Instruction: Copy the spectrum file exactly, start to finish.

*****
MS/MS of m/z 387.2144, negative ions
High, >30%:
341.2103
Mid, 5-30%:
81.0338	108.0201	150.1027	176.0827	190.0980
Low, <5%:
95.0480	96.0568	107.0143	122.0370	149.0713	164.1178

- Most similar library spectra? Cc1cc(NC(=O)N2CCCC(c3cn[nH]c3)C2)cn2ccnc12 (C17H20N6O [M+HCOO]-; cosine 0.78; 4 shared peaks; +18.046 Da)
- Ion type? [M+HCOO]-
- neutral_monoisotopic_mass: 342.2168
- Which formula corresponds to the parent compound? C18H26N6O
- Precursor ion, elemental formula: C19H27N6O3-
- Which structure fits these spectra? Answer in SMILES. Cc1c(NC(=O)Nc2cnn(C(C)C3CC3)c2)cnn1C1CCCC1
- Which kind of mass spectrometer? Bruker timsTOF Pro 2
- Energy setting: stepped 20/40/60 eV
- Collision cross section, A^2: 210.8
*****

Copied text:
MS/MS of m/z 387.2144, negative ions
High, >30%:
341.2103
Mid, 5-30%:
81.0338	108.0201	150.1027	176.0827	190.0980
Low, <5%:
95.0480	96.0568	107.0143	122.0370	149.0713	164.1178

- Most similar library spectra? Cc1cc(NC(=O)N2CCCC(c3cn[nH]c3)C2)cn2ccnc12 (C17H20N6O [M+HCOO]-; cosine 0.78; 4 shared peaks; +18.046 Da)
- Ion type? [M+HCOO]-
- neutral_monoisotopic_mass: 342.2168
- Which formula corresponds to the parent compound? C18H26N6O
- Precursor ion, elemental formula: C19H27N6O3-
- Which structure fits these spectra? Answer in SMILES. Cc1c(NC(=O)Nc2cnn(C(C)C3CC3)c2)cnn1C1CCCC1
- Which kind of mass spectrometer? Bruker timsTOF Pro 2
- Energy setting: stepped 20/40/60 eV
- Collision cross section, A^2: 210.8